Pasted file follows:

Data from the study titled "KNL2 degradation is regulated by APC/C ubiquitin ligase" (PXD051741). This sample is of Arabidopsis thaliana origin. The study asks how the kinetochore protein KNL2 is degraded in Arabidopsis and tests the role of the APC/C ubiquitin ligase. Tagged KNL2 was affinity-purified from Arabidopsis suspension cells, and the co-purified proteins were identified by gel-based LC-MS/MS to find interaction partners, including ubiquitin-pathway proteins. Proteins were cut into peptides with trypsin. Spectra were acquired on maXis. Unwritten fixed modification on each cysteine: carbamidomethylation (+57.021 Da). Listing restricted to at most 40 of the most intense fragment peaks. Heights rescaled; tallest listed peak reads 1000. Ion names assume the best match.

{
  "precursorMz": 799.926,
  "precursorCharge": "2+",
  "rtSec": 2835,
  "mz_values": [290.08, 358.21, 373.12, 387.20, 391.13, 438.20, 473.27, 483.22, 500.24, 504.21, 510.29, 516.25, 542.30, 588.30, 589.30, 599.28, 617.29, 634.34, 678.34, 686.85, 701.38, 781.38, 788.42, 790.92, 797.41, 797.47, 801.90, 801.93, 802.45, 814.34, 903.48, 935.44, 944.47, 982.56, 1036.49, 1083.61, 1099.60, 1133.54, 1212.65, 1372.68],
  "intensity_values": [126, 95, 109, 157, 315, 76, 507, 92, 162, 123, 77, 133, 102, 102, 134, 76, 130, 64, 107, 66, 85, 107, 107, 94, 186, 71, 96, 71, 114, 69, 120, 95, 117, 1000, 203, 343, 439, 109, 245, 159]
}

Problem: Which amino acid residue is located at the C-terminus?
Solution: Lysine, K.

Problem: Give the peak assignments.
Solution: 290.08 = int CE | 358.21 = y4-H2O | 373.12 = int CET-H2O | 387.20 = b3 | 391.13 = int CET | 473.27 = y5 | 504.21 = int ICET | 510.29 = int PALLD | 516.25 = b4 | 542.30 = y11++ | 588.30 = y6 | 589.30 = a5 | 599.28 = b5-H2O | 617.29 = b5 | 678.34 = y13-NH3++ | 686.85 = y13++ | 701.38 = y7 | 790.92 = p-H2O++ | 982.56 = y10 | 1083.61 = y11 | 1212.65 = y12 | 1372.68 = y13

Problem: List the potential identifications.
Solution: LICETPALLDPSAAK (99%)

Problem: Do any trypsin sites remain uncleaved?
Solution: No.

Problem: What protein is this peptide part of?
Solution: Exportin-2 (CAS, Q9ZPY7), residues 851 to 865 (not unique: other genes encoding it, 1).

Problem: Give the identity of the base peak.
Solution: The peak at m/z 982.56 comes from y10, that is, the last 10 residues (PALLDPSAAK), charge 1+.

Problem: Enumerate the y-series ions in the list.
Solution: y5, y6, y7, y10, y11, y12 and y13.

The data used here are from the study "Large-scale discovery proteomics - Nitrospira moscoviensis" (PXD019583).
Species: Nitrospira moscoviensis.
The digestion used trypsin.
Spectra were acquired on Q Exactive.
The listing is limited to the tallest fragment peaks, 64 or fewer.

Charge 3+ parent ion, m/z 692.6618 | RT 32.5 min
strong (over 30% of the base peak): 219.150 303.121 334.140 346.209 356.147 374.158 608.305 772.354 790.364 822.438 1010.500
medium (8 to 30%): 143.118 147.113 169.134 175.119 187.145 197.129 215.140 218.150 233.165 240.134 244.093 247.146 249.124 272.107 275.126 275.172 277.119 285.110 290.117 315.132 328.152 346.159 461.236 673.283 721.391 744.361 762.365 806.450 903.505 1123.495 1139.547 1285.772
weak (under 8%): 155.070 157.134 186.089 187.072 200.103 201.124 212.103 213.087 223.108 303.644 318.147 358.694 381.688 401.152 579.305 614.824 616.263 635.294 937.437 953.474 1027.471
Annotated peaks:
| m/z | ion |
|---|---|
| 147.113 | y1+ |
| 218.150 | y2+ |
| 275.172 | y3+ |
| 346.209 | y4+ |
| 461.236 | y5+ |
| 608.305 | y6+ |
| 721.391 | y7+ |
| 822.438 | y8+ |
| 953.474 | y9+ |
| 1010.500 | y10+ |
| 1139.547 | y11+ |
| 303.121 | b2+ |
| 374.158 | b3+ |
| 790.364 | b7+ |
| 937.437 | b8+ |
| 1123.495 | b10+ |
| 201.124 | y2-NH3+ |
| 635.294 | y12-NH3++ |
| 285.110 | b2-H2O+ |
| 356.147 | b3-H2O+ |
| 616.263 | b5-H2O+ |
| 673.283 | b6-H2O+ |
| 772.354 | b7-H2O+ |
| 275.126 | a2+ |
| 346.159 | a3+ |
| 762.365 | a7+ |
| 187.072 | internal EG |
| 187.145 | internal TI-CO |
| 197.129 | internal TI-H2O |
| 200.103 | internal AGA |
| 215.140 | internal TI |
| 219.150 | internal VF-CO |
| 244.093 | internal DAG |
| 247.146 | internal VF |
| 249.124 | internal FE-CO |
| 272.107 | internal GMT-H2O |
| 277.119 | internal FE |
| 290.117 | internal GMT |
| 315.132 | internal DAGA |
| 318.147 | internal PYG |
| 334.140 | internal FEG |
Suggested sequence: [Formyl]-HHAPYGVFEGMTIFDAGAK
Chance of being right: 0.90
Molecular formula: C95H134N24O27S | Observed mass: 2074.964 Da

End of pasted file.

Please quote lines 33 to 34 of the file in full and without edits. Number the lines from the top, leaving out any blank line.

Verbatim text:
| m/z | ion |
|---|---|